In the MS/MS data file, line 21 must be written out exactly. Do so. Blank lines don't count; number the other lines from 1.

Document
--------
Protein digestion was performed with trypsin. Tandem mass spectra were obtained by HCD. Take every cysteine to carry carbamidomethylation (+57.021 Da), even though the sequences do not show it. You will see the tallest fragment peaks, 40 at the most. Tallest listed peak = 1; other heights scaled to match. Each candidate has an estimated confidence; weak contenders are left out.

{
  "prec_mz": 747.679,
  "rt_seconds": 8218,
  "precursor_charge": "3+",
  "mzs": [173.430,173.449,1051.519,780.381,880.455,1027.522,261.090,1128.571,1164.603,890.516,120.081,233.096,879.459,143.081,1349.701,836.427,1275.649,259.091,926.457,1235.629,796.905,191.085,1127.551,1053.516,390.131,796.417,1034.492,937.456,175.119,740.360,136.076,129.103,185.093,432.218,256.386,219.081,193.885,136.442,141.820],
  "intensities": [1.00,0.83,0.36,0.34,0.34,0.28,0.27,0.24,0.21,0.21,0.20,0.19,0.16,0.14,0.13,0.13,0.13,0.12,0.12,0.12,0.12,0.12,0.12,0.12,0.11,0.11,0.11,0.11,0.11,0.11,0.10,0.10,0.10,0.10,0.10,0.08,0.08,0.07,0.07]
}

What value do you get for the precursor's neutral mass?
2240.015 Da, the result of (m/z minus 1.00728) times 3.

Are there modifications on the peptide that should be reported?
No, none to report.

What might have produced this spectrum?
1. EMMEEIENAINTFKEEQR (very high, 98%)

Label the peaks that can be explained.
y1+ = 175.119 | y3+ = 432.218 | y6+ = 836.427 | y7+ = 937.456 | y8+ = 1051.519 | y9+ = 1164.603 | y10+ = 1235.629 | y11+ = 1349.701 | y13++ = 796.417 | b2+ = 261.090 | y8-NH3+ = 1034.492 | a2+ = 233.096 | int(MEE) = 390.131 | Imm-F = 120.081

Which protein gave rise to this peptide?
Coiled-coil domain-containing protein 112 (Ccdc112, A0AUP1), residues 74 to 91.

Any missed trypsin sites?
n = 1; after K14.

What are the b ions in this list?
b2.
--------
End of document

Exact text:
What are the b ions in this list?